Which had a greater effect on international relations, the Anschluss or the Spanish Civil War?

The events of the turbulent 1930s caused huge upheaval to relations between states.  Both the Anschluss and the Spanish Civil War were hugely significant events which brought Europe closer to the calamity of the Second World War.  Undoubtedly, the Spanish Civil War was far more important than the Anschluss. 

The Anschluss affected international relations as it was a direct violation of the Treaty of Versailles and heralded the beginning of increasingly aggressive German expansion.  In March 1938, Hitler imposed a humiliating diplomatic settlement on Schuschnigg, the Austrian chancellor, which effectively subordinated Austrian foreign policy to Berlin.  However, he decided to maintain some freedom for manoeuvre and held a referendum on the changes proposed by Hitler.  Rather than risk the Austrian public renouncing the agreement, Hitler ordered the German army to occupy Austria.  He then set about incorporating Austria into the Reich.  The Austro-German union was explicitly forbidden by the Versailles and St Germain Treaties, and Hitler had invaded an independent state for the first time.  Despite the clear implications of this action, it encountered little resistance from the Western Allies, there was no repeat of the Stresa Front and Britain and France merely protested to Berlin with no intention of waging war.  Even Italy, the country most affected by the territorial change had long resigned Austria as a German sphere of influence, and Mussolini had even endorsed Hitler’s invasion.  There was also little reason for international tension as the German invasion met no resistance and the move appeared with the publics of both nations, therefore there was little cause to threaten war over a consensual union.  Despite the almost complete lack of immediate tension, the very ease of the Anschluss paved the way for further German expansion as Hitler was encouraged to continually push the limits of international tolerance by the lack of retribution.  Therefore, the Anschluss caused few tensions to international relations in its vicinity, but it led to events of far greater significance such as the Munich Agreement.

German soldiers welcomed into Austria

The Spanish Civil War affected international relations as it threatened to trigger a general European war and it paved the way for the Ribbentrop-Molotov Pact, a major European diplomatic shift.  In 1935, Franco led a nationalist revolt against the Madrid government.  A Republican coalition of democratic and Communist elements fought Franco’s far-right nationalist forces.  The Fascist powers quickly lent support to Franco, offering air transports to move Franco’s men from Morocco to Spain.  Hitler also committed 6,000 troops and the Luftwaffe to Franco’ cause.  Mussolini also sent Italian divisions and naval forces to aid Franco.  The possibility of a third Fascist power in Europe threatened the Western democracies, especially France who appeared to be encircled.  The Western powers refrained from intervention on their side of the Republicans, their natural ideological ally as it threatened to polarise French society and lead to a civil war, escalate the war to encompass all of Europe and there were active supporters of Franco in the Tory Party.  Instead, the Soviet Union intervened by supplying military advisors and equipment.  However, the aggression of the Fascist powers swayed the advantage in favour of the Nationalists.  The determination of Germany and Italy to intervene for a foreign cause they had no obligation to foreshadowed the later German expansion, this threatened many statesmen and led to heightened tensions between the two.  This did not occur in the wake of the Anschluss, as the annexation appeared popular on both sides, there was no resistance and the people were ethnically homogenous.  Most significantly, it convinced the Soviet Union of the weakness of the Western Democracies and the strength of the fascists.  This encouraged Stalin to seek security by siding with the autocrats rather than the feeble democracies.  This shift in international relations created the conditions for the Nazi-Soviet Pact, which enabled Hitler to invade Poland without fighting the USSR, subsequently triggering the greatest conflict in human history.  In comparison, the Anschluss merely heightened the impression that Hitler could push the limits of international tolerance.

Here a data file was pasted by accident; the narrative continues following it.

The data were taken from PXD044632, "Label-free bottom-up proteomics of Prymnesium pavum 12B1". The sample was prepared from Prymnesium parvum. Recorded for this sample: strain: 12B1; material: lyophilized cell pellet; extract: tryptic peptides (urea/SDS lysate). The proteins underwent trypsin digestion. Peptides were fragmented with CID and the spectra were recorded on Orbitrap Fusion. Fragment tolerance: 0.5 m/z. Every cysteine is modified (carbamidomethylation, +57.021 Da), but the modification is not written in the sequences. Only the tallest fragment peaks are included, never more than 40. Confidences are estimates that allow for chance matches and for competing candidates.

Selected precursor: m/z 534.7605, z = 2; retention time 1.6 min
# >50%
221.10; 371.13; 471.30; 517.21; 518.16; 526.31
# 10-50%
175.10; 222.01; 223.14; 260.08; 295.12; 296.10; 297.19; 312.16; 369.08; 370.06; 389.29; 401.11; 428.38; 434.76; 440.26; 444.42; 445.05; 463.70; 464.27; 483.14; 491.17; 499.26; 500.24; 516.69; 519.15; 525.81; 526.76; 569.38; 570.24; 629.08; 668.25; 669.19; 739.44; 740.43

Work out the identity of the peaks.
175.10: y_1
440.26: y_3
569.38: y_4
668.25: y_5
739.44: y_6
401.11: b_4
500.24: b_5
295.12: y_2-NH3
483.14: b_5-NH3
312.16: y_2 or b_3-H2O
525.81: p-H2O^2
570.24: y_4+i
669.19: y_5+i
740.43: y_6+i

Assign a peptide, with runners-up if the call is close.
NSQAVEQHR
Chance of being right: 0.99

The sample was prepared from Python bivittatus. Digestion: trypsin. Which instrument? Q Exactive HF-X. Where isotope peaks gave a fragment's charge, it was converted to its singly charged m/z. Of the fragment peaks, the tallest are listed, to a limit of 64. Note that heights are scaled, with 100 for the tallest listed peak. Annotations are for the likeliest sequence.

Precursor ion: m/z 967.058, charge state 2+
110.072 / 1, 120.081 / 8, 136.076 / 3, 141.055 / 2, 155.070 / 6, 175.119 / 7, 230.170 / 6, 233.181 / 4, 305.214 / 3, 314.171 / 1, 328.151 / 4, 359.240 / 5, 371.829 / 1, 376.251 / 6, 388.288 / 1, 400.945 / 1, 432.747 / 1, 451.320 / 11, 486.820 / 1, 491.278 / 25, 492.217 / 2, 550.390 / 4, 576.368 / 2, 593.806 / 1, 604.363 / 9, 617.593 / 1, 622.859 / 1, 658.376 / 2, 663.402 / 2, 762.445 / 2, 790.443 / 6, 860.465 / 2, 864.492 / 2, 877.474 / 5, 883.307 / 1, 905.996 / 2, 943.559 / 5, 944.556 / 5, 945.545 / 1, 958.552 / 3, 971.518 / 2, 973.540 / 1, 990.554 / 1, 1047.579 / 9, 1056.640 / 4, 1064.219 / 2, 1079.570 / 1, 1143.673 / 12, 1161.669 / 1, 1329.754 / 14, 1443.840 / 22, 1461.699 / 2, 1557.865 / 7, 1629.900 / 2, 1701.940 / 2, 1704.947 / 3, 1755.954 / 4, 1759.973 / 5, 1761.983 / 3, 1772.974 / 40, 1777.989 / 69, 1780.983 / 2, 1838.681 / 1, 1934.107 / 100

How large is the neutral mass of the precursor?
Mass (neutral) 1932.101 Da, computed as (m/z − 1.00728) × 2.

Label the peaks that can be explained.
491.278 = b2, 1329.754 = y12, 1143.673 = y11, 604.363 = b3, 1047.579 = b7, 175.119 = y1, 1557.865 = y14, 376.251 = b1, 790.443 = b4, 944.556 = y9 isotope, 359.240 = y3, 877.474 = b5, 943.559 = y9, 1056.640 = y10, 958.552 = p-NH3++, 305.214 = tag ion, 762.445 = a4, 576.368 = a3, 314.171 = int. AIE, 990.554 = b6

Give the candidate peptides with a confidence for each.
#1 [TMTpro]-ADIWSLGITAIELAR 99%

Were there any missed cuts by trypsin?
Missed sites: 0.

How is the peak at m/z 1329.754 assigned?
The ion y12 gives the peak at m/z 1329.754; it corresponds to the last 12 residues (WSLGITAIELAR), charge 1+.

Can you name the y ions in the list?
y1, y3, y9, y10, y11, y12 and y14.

Wehrmacht parading in Spain

To conclude, the Spanish Civil War was undoubtedly more significant to relations between countries than the Anschluss.  The Spanish Civil War led to a diplomatic shift between the great powers, with the Soviet Union decisively siding with the fascists rather than the apparently weak Western democracies.  A shift that led directly to the Nazi-Soviet Pact and the outbreak of WWII. By comparison, the Anschluss barely affected the international climate; the consensual invasion did not deter Britain from negotiating with Hitler, nor Mussolini drawing ever closer to the Reich, nor did it seriously prompt any of the victors of the Great War to enforce the peace won by their sacrifice. 


Popular Posts